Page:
The (remote) working parents' perspective: Balancing work, kids and everything else

The (remote) working parents' perspective: Balancing work, kids and everything else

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Despite it being one of the most fulfilling, being a parent was never an easy job. In this exclusive by Aditi Sharma Kalra, hear straight from these five HR leaders on their coping strategies to get work done while keeping their children happily and gainfully occupied.

Despite it being one of the most fulfilling, being a parent was never an easy job. And it only got harder once COVID-19 hit, forcing schools and offices into lockdown.

Many households saw parents allocating the use of the family laptop for home-based learning (HBL) or finding a blank wall or tidy room to use on their Zoom calls, all while trying to keep their children gainfully occupied without having access to outdoor playtime to expend all that energy.

If you feel like you’ve been and still are in this situation, you are definitely not alone.

In an exclusive, Human Resources Online spoke to HR leaders around the world, many of whom are working parents, and found out how they have been maintaining productivity while working from home with children. We also tried to pin down how they have shifted their actions as their kids remain home longer than expected. Read on for perspectives from working parents based in Singapore, Israel, India and Malaysia.

Ilja Rijnen, HR Director, EX, Learning & Change International, Beam Suntory
Protip: Work before the kids rise, shorten your meetings, and plan time to energise

Let’s first of all acknowledge that working from home can already be a real challenge without having any children around, says Ilja Rijnen, HR Director, EX, Learning & Change International, Beam Suntory. Interestingly, his suggestion to stay high-performing during a pandemic is the same approach as under any large change project – have a great sense of flexibility and adaptability so you are able to change your approach to the changing needs under a pandemic.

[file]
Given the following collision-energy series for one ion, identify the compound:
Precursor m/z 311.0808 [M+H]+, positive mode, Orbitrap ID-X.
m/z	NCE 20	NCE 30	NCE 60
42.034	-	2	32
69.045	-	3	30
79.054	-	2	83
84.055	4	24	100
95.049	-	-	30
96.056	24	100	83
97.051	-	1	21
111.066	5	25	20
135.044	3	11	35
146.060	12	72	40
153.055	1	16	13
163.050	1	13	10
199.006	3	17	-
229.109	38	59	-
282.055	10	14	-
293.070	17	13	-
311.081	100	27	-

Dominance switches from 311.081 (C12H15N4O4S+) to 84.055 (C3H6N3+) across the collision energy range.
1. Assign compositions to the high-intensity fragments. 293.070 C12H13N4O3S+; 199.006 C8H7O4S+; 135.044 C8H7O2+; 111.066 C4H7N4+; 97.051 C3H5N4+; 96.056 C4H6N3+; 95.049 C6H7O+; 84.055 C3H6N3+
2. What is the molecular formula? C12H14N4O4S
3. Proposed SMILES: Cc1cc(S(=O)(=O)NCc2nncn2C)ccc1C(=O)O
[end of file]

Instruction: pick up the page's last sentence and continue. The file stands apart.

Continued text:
For him, this starts by creating a cadence and principles around working from home. “Identify things you can influence yourself – set work slots at times when you expect lesser disturbance. Being an early bird, I start work at 6am and would have clocked in two hours before waking the kids up. I get a similar two hours from 8-10pm after the kids have gone to bed. This gives me a lot more flexibility during the day.”

During the workday, he reminds us to be nice and reasonable to ourselves and our environment.

“The truth is that everyone is going through major change, and we will have times when frustrations or challenges will drain you. Plan some time during each day to re-focus and energise yourself.”

This time can come in expected bonuses, for instance, by shortening meetings (i.e. from 60 to 45 min or from 30 to 20 min). Says Rijnen, “While this probably won’t impact the output of your meetings, it will allow you time in between to tend to children, or freshen up and re-energise your mind before the next meeting starts.”

Rijnen stresses that depending on the age and needs of your children, principles should also be in place with your family members.

“Be clear when children can come to ask for support and when to leave you – it does help to have a clearly separated office space / room, so the children understand when you are available and when to leave you alone,” he shares. “Where both parents work, try to agree with your spouse on flexible hours during the day when one will take the lead (i.e. with HBL or kids misbehaving). In fact, these tasks can also be delegated to the older kids.”

Nirit Peled-Muntz, CHRO, Hibob
Protip: Take care of yourself as a caregiver – eat healthy, exercise and get enough sleep

First and foremost, make sure you are creating a routine! “Plan the family day and set a clear agenda for your kids to provide structure so they know when you are available,” remarks Nirit Peled-Muntz, CHRO, Hibob.

It’s critical to choose a dedicated workspace - preferably one where you can close the door and focus, while factoring in fun and quality time during breaks you get from work.

Further, for working parents it might be wise to align on a schedule with your manager so you’re able to get that quality time with your children for a couple of hours throughout the day, and finish outstanding work on the off-hours.

Nirit also urges caregivers to take care of themselves – whether that’s by eating healthy, exercising or getting enough sleep. “I always find ways to decompress and take breaks, which ultimately helps me become a better, more involved parent,” she says, adding: “Never be afraid to rely on help from your partner, family or a babysitter.”

Her final word of advice is surprisingly similar to what we’ve been saying in business meetings as well: “Always be prepared for unexpected situations and be ready to pivot.”

Kiran Yadav, Chief People Officer, Canara HSBC OBC Life Insurance
Protip: Get a head start by starting your day earlier and set expectations with your manager

Start your day way earlier! “If you get two good hours before the universe gets to you - consider yourself successful. It doesn't matter if you blaze through you mails or exercise in that time, you will feel a winner irrespective and a sense of achievement will carry you through the day,” says Kiran Yadav, Chief People Officer, Canara HSBC OBC Life Insurance. “A head start is absolutely critical to remain productive, else we are in a catch-up mode throughout the day.”